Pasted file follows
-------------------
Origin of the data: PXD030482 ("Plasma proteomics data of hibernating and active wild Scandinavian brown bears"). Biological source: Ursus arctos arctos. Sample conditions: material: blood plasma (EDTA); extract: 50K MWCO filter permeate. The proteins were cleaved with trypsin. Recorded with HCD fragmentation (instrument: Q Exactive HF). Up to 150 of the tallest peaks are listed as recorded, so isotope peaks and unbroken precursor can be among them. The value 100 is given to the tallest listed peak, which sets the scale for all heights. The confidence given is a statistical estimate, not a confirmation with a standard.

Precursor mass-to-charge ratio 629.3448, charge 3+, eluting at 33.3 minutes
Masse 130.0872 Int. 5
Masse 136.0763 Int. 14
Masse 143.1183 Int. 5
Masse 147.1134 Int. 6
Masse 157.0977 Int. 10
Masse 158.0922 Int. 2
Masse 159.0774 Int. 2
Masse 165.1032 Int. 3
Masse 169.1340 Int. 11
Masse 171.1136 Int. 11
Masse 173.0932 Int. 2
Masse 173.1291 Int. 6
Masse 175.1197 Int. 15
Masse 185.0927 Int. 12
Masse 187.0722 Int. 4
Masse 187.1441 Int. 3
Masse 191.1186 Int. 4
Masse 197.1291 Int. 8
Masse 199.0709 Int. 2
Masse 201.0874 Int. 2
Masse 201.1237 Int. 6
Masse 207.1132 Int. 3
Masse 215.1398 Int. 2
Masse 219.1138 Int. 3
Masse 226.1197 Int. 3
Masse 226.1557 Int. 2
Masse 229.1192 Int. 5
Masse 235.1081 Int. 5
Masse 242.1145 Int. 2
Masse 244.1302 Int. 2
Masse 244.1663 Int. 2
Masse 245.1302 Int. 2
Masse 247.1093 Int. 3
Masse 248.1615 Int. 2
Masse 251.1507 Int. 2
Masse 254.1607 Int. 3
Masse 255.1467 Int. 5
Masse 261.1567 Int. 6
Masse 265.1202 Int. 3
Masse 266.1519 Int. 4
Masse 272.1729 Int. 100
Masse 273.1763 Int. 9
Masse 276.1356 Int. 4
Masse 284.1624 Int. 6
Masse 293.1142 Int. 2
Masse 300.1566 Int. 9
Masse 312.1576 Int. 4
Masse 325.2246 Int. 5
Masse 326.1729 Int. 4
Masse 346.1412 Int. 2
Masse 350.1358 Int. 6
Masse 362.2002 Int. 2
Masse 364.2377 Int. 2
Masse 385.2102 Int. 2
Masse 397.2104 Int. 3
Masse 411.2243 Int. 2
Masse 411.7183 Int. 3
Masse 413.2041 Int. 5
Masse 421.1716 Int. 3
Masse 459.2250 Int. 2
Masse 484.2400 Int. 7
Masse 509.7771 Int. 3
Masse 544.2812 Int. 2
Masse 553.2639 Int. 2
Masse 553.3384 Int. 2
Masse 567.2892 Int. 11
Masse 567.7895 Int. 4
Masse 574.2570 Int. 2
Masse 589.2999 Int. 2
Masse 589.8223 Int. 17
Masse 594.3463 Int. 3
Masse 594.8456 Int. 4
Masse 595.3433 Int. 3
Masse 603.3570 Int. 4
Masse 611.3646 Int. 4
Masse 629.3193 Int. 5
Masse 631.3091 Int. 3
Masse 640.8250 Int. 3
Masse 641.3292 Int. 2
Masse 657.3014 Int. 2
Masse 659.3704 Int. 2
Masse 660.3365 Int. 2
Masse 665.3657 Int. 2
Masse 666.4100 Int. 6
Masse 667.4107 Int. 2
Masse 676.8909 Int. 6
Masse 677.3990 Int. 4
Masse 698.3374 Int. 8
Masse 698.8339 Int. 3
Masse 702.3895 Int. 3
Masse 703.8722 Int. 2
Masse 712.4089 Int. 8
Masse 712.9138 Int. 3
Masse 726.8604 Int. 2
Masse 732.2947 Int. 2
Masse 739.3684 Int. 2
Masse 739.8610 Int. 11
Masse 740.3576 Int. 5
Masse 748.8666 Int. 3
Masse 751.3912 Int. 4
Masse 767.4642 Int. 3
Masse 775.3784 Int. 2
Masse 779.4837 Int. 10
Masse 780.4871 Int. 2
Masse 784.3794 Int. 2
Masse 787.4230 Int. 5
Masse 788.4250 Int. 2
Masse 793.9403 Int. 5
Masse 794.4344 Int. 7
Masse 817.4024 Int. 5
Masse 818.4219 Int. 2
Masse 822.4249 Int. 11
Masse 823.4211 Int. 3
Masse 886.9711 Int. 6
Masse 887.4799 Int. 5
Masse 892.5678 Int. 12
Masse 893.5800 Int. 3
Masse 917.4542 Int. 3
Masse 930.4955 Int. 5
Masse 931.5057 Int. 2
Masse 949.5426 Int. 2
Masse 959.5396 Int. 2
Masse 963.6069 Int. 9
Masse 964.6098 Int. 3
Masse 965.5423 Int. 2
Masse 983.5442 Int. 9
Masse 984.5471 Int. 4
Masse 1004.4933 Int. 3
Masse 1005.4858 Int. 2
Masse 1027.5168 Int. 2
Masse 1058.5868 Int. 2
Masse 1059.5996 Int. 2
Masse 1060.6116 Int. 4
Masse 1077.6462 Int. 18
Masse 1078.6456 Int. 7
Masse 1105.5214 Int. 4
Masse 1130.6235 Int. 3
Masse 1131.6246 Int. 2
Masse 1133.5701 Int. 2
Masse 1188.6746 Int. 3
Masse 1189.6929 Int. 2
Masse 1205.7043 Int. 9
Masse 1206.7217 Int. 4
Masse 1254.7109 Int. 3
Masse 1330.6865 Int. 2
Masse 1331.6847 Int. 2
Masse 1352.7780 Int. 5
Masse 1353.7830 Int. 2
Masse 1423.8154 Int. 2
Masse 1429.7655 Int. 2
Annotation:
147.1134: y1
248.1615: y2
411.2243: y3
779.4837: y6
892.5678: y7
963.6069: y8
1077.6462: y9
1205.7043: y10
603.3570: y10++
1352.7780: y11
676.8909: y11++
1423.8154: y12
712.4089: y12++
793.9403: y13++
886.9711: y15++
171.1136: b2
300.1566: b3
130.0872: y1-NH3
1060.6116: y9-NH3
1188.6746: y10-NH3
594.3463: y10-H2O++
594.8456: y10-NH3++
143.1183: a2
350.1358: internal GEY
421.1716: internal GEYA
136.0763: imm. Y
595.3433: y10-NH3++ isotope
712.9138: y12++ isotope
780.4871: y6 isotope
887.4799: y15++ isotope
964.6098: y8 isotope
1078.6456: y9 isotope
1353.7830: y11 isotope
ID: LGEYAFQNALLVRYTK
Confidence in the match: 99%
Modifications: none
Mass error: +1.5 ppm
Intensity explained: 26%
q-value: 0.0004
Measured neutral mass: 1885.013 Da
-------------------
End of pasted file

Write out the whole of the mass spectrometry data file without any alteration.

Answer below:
Origin of the data: PXD030482 ("Plasma proteomics data of hibernating and active wild Scandinavian brown bears"). Biological source: Ursus arctos arctos. Sample conditions: material: blood plasma (EDTA); extract: 50K MWCO filter permeate. The proteins were cleaved with trypsin. Recorded with HCD fragmentation (instrument: Q Exactive HF). Up to 150 of the tallest peaks are listed as recorded, so isotope peaks and unbroken precursor can be among them. The value 100 is given to the tallest listed peak, which sets the scale for all heights. The confidence given is a statistical estimate, not a confirmation with a standard.

Precursor mass-to-charge ratio 629.3448, charge 3+, eluting at 33.3 minutes
Masse 130.0872 Int. 5
Masse 136.0763 Int. 14
Masse 143.1183 Int. 5
Masse 147.1134 Int. 6
Masse 157.0977 Int. 10
Masse 158.0922 Int. 2
Masse 159.0774 Int. 2
Masse 165.1032 Int. 3
Masse 169.1340 Int. 11
Masse 171.1136 Int. 11
Masse 173.0932 Int. 2
Masse 173.1291 Int. 6
Masse 175.1197 Int. 15
Masse 185.0927 Int. 12
Masse 187.0722 Int. 4
Masse 187.1441 Int. 3
Masse 191.1186 Int. 4
Masse 197.1291 Int. 8
Masse 199.0709 Int. 2
Masse 201.0874 Int. 2
Masse 201.1237 Int. 6
Masse 207.1132 Int. 3
Masse 215.1398 Int. 2
Masse 219.1138 Int. 3
Masse 226.1197 Int. 3
Masse 226.1557 Int. 2
Masse 229.1192 Int. 5
Masse 235.1081 Int. 5
Masse 242.1145 Int. 2
Masse 244.1302 Int. 2
Masse 244.1663 Int. 2
Masse 245.1302 Int. 2
Masse 247.1093 Int. 3
Masse 248.1615 Int. 2
Masse 251.1507 Int. 2
Masse 254.1607 Int. 3
Masse 255.1467 Int. 5
Masse 261.1567 Int. 6
Masse 265.1202 Int. 3
Masse 266.1519 Int. 4
Masse 272.1729 Int. 100
Masse 273.1763 Int. 9
Masse 276.1356 Int. 4
Masse 284.1624 Int. 6
Masse 293.1142 Int. 2
Masse 300.1566 Int. 9
Masse 312.1576 Int. 4
Masse 325.2246 Int. 5
Masse 326.1729 Int. 4
Masse 346.1412 Int. 2
Masse 350.1358 Int. 6
Masse 362.2002 Int. 2
Masse 364.2377 Int. 2
Masse 385.2102 Int. 2
Masse 397.2104 Int. 3
Masse 411.2243 Int. 2
Masse 411.7183 Int. 3
Masse 413.2041 Int. 5
Masse 421.1716 Int. 3
Masse 459.2250 Int. 2
Masse 484.2400 Int. 7
Masse 509.7771 Int. 3
Masse 544.2812 Int. 2
Masse 553.2639 Int. 2
Masse 553.3384 Int. 2
Masse 567.2892 Int. 11
Masse 567.7895 Int. 4
Masse 574.2570 Int. 2
Masse 589.2999 Int. 2
Masse 589.8223 Int. 17
Masse 594.3463 Int. 3
Masse 594.8456 Int. 4
Masse 595.3433 Int. 3
Masse 603.3570 Int. 4
Masse 611.3646 Int. 4
Masse 629.3193 Int. 5
Masse 631.3091 Int. 3
Masse 640.8250 Int. 3
Masse 641.3292 Int. 2
Masse 657.3014 Int. 2
Masse 659.3704 Int. 2
Masse 660.3365 Int. 2
Masse 665.3657 Int. 2
Masse 666.4100 Int. 6
Masse 667.4107 Int. 2
Masse 676.8909 Int. 6
Masse 677.3990 Int. 4
Masse 698.3374 Int. 8
Masse 698.8339 Int. 3
Masse 702.3895 Int. 3
Masse 703.8722 Int. 2
Masse 712.4089 Int. 8
Masse 712.9138 Int. 3
Masse 726.8604 Int. 2
Masse 732.2947 Int. 2
Masse 739.3684 Int. 2
Masse 739.8610 Int. 11
Masse 740.3576 Int. 5
Masse 748.8666 Int. 3
Masse 751.3912 Int. 4
Masse 767.4642 Int. 3
Masse 775.3784 Int. 2
Masse 779.4837 Int. 10
Masse 780.4871 Int. 2
Masse 784.3794 Int. 2
Masse 787.4230 Int. 5
Masse 788.4250 Int. 2
Masse 793.9403 Int. 5
Masse 794.4344 Int. 7
Masse 817.4024 Int. 5
Masse 818.4219 Int. 2
Masse 822.4249 Int. 11
Masse 823.4211 Int. 3
Masse 886.9711 Int. 6
Masse 887.4799 Int. 5
Masse 892.5678 Int. 12
Masse 893.5800 Int. 3
Masse 917.4542 Int. 3
Masse 930.4955 Int. 5
Masse 931.5057 Int. 2
Masse 949.5426 Int. 2
Masse 959.5396 Int. 2
Masse 963.6069 Int. 9
Masse 964.6098 Int. 3
Masse 965.5423 Int. 2
Masse 983.5442 Int. 9
Masse 984.5471 Int. 4
Masse 1004.4933 Int. 3
Masse 1005.4858 Int. 2
Masse 1027.5168 Int. 2
Masse 1058.5868 Int. 2
Masse 1059.5996 Int. 2
Masse 1060.6116 Int. 4
Masse 1077.6462 Int. 18
Masse 1078.6456 Int. 7
Masse 1105.5214 Int. 4
Masse 1130.6235 Int. 3
Masse 1131.6246 Int. 2
Masse 1133.5701 Int. 2
Masse 1188.6746 Int. 3
Masse 1189.6929 Int. 2
Masse 1205.7043 Int. 9
Masse 1206.7217 Int. 4
Masse 1254.7109 Int. 3
Masse 1330.6865 Int. 2
Masse 1331.6847 Int. 2
Masse 1352.7780 Int. 5
Masse 1353.7830 Int. 2
Masse 1423.8154 Int. 2
Masse 1429.7655 Int. 2
Annotation:
147.1134: y1
248.1615: y2
411.2243: y3
779.4837: y6
892.5678: y7
963.6069: y8
1077.6462: y9
1205.7043: y10
603.3570: y10++
1352.7780: y11
676.8909: y11++
1423.8154: y12
712.4089: y12++
793.9403: y13++
886.9711: y15++
171.1136: b2
300.1566: b3
130.0872: y1-NH3
1060.6116: y9-NH3
1188.6746: y10-NH3
594.3463: y10-H2O++
594.8456: y10-NH3++
143.1183: a2
350.1358: internal GEY
421.1716: internal GEYA
136.0763: imm. Y
595.3433: y10-NH3++ isotope
712.9138: y12++ isotope
780.4871: y6 isotope
887.4799: y15++ isotope
964.6098: y8 isotope
1078.6456: y9 isotope
1353.7830: y11 isotope
ID: LGEYAFQNALLVRYTK
Confidence in the match: 99%
Modifications: none
Mass error: +1.5 ppm
Intensity explained: 26%
q-value: 0.0004
Measured neutral mass: 1885.013 Da